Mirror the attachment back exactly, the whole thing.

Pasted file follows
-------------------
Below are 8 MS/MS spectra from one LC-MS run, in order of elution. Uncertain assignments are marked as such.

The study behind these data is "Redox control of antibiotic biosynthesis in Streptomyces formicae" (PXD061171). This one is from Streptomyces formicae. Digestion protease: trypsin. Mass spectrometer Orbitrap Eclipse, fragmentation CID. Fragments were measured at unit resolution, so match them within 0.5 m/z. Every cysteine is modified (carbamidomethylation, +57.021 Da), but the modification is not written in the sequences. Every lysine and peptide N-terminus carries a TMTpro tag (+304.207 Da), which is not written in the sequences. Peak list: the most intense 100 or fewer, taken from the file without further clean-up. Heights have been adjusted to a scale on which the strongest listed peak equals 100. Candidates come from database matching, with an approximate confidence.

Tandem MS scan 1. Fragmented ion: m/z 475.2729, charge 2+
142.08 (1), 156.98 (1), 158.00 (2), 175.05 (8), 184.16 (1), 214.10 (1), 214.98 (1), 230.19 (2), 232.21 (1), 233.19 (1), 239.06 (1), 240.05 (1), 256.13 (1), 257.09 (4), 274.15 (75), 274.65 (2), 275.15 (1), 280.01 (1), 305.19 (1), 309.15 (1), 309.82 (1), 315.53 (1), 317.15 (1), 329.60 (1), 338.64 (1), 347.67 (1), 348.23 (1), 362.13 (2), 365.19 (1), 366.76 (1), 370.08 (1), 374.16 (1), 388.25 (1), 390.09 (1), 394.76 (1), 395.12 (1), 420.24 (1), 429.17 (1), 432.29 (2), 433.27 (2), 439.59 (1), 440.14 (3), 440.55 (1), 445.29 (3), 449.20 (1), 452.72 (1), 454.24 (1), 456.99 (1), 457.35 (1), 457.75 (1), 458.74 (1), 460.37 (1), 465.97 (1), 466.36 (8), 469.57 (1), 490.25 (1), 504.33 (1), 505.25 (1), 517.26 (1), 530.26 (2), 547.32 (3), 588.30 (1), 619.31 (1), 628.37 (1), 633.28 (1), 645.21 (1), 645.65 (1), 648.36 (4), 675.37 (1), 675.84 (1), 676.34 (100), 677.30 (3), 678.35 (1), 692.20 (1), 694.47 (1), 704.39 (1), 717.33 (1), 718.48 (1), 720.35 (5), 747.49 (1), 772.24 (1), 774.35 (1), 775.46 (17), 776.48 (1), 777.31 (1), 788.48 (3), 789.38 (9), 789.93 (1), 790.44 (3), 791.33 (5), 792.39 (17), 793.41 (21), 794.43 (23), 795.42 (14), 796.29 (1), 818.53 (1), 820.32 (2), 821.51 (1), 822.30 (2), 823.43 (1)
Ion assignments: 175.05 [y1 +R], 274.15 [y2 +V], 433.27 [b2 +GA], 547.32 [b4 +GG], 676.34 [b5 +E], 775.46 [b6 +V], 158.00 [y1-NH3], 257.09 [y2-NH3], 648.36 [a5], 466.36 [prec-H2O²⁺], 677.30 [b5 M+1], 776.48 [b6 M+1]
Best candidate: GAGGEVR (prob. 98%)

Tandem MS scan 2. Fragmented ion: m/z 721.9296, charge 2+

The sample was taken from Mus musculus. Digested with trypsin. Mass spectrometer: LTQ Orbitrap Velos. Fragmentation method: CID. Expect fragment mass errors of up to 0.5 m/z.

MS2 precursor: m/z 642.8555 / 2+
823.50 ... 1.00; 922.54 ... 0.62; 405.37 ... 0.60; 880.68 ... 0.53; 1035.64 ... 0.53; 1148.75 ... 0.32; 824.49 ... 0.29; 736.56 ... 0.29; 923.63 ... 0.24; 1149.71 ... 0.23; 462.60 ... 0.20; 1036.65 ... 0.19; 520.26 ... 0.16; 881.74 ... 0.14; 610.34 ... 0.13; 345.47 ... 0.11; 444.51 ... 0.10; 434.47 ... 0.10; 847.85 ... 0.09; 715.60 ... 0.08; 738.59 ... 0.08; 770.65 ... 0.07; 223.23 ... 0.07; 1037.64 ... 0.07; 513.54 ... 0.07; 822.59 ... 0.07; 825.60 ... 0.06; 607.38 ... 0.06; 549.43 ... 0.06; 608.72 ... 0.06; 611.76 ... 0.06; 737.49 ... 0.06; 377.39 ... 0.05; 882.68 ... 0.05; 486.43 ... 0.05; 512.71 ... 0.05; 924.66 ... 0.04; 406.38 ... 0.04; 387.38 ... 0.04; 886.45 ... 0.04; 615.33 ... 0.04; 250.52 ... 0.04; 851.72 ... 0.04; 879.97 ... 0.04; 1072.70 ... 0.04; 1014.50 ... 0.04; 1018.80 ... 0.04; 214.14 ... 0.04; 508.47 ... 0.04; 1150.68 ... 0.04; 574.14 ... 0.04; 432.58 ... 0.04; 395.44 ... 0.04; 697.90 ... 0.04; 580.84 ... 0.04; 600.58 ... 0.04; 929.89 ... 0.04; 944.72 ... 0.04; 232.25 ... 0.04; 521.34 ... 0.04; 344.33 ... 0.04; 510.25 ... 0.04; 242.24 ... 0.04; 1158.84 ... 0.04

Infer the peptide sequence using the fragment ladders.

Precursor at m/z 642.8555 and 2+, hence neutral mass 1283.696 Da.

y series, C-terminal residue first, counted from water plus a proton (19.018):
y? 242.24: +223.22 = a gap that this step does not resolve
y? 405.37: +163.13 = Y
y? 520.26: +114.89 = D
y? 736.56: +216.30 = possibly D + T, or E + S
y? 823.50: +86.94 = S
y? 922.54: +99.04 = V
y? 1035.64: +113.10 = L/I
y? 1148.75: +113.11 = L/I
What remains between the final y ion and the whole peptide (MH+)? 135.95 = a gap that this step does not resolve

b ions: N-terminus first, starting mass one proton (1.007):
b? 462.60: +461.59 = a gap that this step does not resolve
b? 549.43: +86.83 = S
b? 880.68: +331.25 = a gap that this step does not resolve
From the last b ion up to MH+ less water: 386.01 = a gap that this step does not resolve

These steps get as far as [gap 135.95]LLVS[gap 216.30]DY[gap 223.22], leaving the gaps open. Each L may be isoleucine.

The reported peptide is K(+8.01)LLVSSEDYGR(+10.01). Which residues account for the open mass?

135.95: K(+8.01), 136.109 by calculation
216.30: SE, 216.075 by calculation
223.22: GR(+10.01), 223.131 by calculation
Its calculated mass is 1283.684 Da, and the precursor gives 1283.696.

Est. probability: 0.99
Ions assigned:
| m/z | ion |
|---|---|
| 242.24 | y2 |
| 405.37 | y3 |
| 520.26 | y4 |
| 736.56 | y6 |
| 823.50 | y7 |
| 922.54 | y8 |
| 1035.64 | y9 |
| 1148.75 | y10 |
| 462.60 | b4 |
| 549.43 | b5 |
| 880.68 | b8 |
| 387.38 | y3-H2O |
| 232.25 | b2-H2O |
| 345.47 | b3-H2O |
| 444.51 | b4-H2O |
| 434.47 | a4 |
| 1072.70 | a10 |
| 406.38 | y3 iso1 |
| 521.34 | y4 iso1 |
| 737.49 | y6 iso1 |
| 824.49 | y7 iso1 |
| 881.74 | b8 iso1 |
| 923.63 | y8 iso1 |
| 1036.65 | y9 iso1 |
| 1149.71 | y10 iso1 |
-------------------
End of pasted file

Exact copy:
Below are 8 MS/MS spectra from one LC-MS run, in order of elution. Uncertain assignments are marked as such.

The study behind these data is "Redox control of antibiotic biosynthesis in Streptomyces formicae" (PXD061171). This one is from Streptomyces formicae. Digestion protease: trypsin. Mass spectrometer Orbitrap Eclipse, fragmentation CID. Fragments were measured at unit resolution, so match them within 0.5 m/z. Every cysteine is modified (carbamidomethylation, +57.021 Da), but the modification is not written in the sequences. Every lysine and peptide N-terminus carries a TMTpro tag (+304.207 Da), which is not written in the sequences. Peak list: the most intense 100 or fewer, taken from the file without further clean-up. Heights have been adjusted to a scale on which the strongest listed peak equals 100. Candidates come from database matching, with an approximate confidence.

Tandem MS scan 1. Fragmented ion: m/z 475.2729, charge 2+
142.08 (1), 156.98 (1), 158.00 (2), 175.05 (8), 184.16 (1), 214.10 (1), 214.98 (1), 230.19 (2), 232.21 (1), 233.19 (1), 239.06 (1), 240.05 (1), 256.13 (1), 257.09 (4), 274.15 (75), 274.65 (2), 275.15 (1), 280.01 (1), 305.19 (1), 309.15 (1), 309.82 (1), 315.53 (1), 317.15 (1), 329.60 (1), 338.64 (1), 347.67 (1), 348.23 (1), 362.13 (2), 365.19 (1), 366.76 (1), 370.08 (1), 374.16 (1), 388.25 (1), 390.09 (1), 394.76 (1), 395.12 (1), 420.24 (1), 429.17 (1), 432.29 (2), 433.27 (2), 439.59 (1), 440.14 (3), 440.55 (1), 445.29 (3), 449.20 (1), 452.72 (1), 454.24 (1), 456.99 (1), 457.35 (1), 457.75 (1), 458.74 (1), 460.37 (1), 465.97 (1), 466.36 (8), 469.57 (1), 490.25 (1), 504.33 (1), 505.25 (1), 517.26 (1), 530.26 (2), 547.32 (3), 588.30 (1), 619.31 (1), 628.37 (1), 633.28 (1), 645.21 (1), 645.65 (1), 648.36 (4), 675.37 (1), 675.84 (1), 676.34 (100), 677.30 (3), 678.35 (1), 692.20 (1), 694.47 (1), 704.39 (1), 717.33 (1), 718.48 (1), 720.35 (5), 747.49 (1), 772.24 (1), 774.35 (1), 775.46 (17), 776.48 (1), 777.31 (1), 788.48 (3), 789.38 (9), 789.93 (1), 790.44 (3), 791.33 (5), 792.39 (17), 793.41 (21), 794.43 (23), 795.42 (14), 796.29 (1), 818.53 (1), 820.32 (2), 821.51 (1), 822.30 (2), 823.43 (1)
Ion assignments: 175.05 [y1 +R], 274.15 [y2 +V], 433.27 [b2 +GA], 547.32 [b4 +GG], 676.34 [b5 +E], 775.46 [b6 +V], 158.00 [y1-NH3], 257.09 [y2-NH3], 648.36 [a5], 466.36 [prec-H2O²⁺], 677.30 [b5 M+1], 776.48 [b6 M+1]
Best candidate: GAGGEVR (prob. 98%)

Tandem MS scan 2. Fragmented ion: m/z 721.9296, charge 2+

The sample was taken from Mus musculus. Digested with trypsin. Mass spectrometer: LTQ Orbitrap Velos. Fragmentation method: CID. Expect fragment mass errors of up to 0.5 m/z.

MS2 precursor: m/z 642.8555 / 2+
823.50 ... 1.00; 922.54 ... 0.62; 405.37 ... 0.60; 880.68 ... 0.53; 1035.64 ... 0.53; 1148.75 ... 0.32; 824.49 ... 0.29; 736.56 ... 0.29; 923.63 ... 0.24; 1149.71 ... 0.23; 462.60 ... 0.20; 1036.65 ... 0.19; 520.26 ... 0.16; 881.74 ... 0.14; 610.34 ... 0.13; 345.47 ... 0.11; 444.51 ... 0.10; 434.47 ... 0.10; 847.85 ... 0.09; 715.60 ... 0.08; 738.59 ... 0.08; 770.65 ... 0.07; 223.23 ... 0.07; 1037.64 ... 0.07; 513.54 ... 0.07; 822.59 ... 0.07; 825.60 ... 0.06; 607.38 ... 0.06; 549.43 ... 0.06; 608.72 ... 0.06; 611.76 ... 0.06; 737.49 ... 0.06; 377.39 ... 0.05; 882.68 ... 0.05; 486.43 ... 0.05; 512.71 ... 0.05; 924.66 ... 0.04; 406.38 ... 0.04; 387.38 ... 0.04; 886.45 ... 0.04; 615.33 ... 0.04; 250.52 ... 0.04; 851.72 ... 0.04; 879.97 ... 0.04; 1072.70 ... 0.04; 1014.50 ... 0.04; 1018.80 ... 0.04; 214.14 ... 0.04; 508.47 ... 0.04; 1150.68 ... 0.04; 574.14 ... 0.04; 432.58 ... 0.04; 395.44 ... 0.04; 697.90 ... 0.04; 580.84 ... 0.04; 600.58 ... 0.04; 929.89 ... 0.04; 944.72 ... 0.04; 232.25 ... 0.04; 521.34 ... 0.04; 344.33 ... 0.04; 510.25 ... 0.04; 242.24 ... 0.04; 1158.84 ... 0.04

Infer the peptide sequence using the fragment ladders.

Precursor at m/z 642.8555 and 2+, hence neutral mass 1283.696 Da.

y series, C-terminal residue first, counted from water plus a proton (19.018):
y? 242.24: +223.22 = a gap that this step does not resolve
y? 405.37: +163.13 = Y
y? 520.26: +114.89 = D
y? 736.56: +216.30 = possibly D + T, or E + S
y? 823.50: +86.94 = S
y? 922.54: +99.04 = V
y? 1035.64: +113.10 = L/I
y? 1148.75: +113.11 = L/I
What remains between the final y ion and the whole peptide (MH+)? 135.95 = a gap that this step does not resolve

b ions: N-terminus first, starting mass one proton (1.007):
b? 462.60: +461.59 = a gap that this step does not resolve
b? 549.43: +86.83 = S
b? 880.68: +331.25 = a gap that this step does not resolve
From the last b ion up to MH+ less water: 386.01 = a gap that this step does not resolve

These steps get as far as [gap 135.95]LLVS[gap 216.30]DY[gap 223.22], leaving the gaps open. Each L may be isoleucine.

The reported peptide is K(+8.01)LLVSSEDYGR(+10.01). Which residues account for the open mass?

135.95: K(+8.01), 136.109 by calculation
216.30: SE, 216.075 by calculation
223.22: GR(+10.01), 223.131 by calculation
Its calculated mass is 1283.684 Da, and the precursor gives 1283.696.

Est. probability: 0.99
Ions assigned:
| m/z | ion |
|---|---|
| 242.24 | y2 |
| 405.37 | y3 |
| 520.26 | y4 |
| 736.56 | y6 |
| 823.50 | y7 |
| 922.54 | y8 |
| 1035.64 | y9 |
| 1148.75 | y10 |
| 462.60 | b4 |
| 549.43 | b5 |
| 880.68 | b8 |
| 387.38 | y3-H2O |
| 232.25 | b2-H2O |
| 345.47 | b3-H2O |
| 444.51 | b4-H2O |
| 434.47 | a4 |
| 1072.70 | a10 |
| 406.38 | y3 iso1 |
| 521.34 | y4 iso1 |
| 737.49 | y6 iso1 |
| 824.49 | y7 iso1 |
| 881.74 | b8 iso1 |
| 923.63 | y8 iso1 |
| 1036.65 | y9 iso1 |
| 1149.71 | y10 iso1 |